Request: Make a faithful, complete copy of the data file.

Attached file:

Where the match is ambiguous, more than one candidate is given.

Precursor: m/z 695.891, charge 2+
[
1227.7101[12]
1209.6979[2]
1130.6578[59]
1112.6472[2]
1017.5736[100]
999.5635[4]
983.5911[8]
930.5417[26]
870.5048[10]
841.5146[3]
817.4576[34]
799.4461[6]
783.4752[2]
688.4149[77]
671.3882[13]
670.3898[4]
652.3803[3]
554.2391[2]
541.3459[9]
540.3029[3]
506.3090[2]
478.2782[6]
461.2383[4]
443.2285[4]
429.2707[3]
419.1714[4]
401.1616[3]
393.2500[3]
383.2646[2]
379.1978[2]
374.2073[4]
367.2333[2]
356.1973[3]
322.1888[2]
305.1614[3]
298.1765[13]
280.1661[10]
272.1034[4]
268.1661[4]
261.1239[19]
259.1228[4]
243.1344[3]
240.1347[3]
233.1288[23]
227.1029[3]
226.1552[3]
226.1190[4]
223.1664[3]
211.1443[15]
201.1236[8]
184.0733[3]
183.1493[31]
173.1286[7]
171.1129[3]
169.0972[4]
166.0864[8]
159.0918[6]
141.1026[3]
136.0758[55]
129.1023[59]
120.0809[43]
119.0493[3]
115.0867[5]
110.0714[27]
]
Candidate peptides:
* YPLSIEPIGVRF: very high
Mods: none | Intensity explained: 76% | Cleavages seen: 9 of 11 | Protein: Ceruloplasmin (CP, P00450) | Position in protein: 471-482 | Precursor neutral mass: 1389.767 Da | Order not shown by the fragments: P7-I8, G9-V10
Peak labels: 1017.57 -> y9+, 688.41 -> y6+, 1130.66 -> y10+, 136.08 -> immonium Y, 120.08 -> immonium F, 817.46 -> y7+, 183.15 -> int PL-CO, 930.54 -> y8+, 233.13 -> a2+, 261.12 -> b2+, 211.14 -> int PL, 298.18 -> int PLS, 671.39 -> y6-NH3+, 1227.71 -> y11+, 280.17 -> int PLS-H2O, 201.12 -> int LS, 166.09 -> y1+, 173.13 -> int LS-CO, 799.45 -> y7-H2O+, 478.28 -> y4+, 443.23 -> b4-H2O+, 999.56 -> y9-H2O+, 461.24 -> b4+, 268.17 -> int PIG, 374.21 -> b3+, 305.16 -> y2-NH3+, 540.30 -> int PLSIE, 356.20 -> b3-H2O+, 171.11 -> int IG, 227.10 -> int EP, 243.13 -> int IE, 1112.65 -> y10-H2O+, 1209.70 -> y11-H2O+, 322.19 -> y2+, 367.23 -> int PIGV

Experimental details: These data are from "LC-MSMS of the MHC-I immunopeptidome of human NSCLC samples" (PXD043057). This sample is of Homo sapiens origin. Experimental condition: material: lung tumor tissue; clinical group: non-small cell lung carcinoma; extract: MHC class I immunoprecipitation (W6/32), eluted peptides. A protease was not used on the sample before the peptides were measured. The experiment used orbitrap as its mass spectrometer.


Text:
Where the match is ambiguous, more than one candidate is given.

Precursor: m/z 695.891, charge 2+
[
1227.7101[12]
1209.6979[2]
1130.6578[59]
1112.6472[2]
1017.5736[100]
999.5635[4]
983.5911[8]
930.5417[26]
870.5048[10]
841.5146[3]
817.4576[34]
799.4461[6]
783.4752[2]
688.4149[77]
671.3882[13]
670.3898[4]
652.3803[3]
554.2391[2]
541.3459[9]
540.3029[3]
506.3090[2]
478.2782[6]
461.2383[4]
443.2285[4]
429.2707[3]
419.1714[4]
401.1616[3]
393.2500[3]
383.2646[2]
379.1978[2]
374.2073[4]
367.2333[2]
356.1973[3]
322.1888[2]
305.1614[3]
298.1765[13]
280.1661[10]
272.1034[4]
268.1661[4]
261.1239[19]
259.1228[4]
243.1344[3]
240.1347[3]
233.1288[23]
227.1029[3]
226.1552[3]
226.1190[4]
223.1664[3]
211.1443[15]
201.1236[8]
184.0733[3]
183.1493[31]
173.1286[7]
171.1129[3]
169.0972[4]
166.0864[8]
159.0918[6]
141.1026[3]
136.0758[55]
129.1023[59]
120.0809[43]
119.0493[3]
115.0867[5]
110.0714[27]
]
Candidate peptides:
* YPLSIEPIGVRF: very high
Mods: none | Intensity explained: 76% | Cleavages seen: 9 of 11 | Protein: Ceruloplasmin (CP, P00450) | Position in protein: 471-482 | Precursor neutral mass: 1389.767 Da | Order not shown by the fragments: P7-I8, G9-V10
Peak labels: 1017.57 -> y9+, 688.41 -> y6+, 1130.66 -> y10+, 136.08 -> immonium Y, 120.08 -> immonium F, 817.46 -> y7+, 183.15 -> int PL-CO, 930.54 -> y8+, 233.13 -> a2+, 261.12 -> b2+, 211.14 -> int PL, 298.18 -> int PLS, 671.39 -> y6-NH3+, 1227.71 -> y11+, 280.17 -> int PLS-H2O, 201.12 -> int LS, 166.09 -> y1+, 173.13 -> int LS-CO, 799.45 -> y7-H2O+, 478.28 -> y4+, 443.23 -> b4-H2O+, 999.56 -> y9-H2O+, 461.24 -> b4+, 268.17 -> int PIG, 374.21 -> b3+, 305.16 -> y2-NH3+, 540.30 -> int PLSIE, 356.20 -> b3-H2O+, 171.11 -> int IG, 227.10 -> int EP, 243.13 -> int IE, 1112.65 -> y10-H2O+, 1209.70 -> y11-H2O+, 322.19 -> y2+, 367.23 -> int PIGV

Experimental details: These data are from "LC-MSMS of the MHC-I immunopeptidome of human NSCLC samples" (PXD043057). This sample is of Homo sapiens origin. Experimental condition: material: lung tumor tissue; clinical group: non-small cell lung carcinoma; extract: MHC class I immunoprecipitation (W6/32), eluted peptides. A protease was not used on the sample before the peptides were measured. The experiment used orbitrap as its mass spectrometer.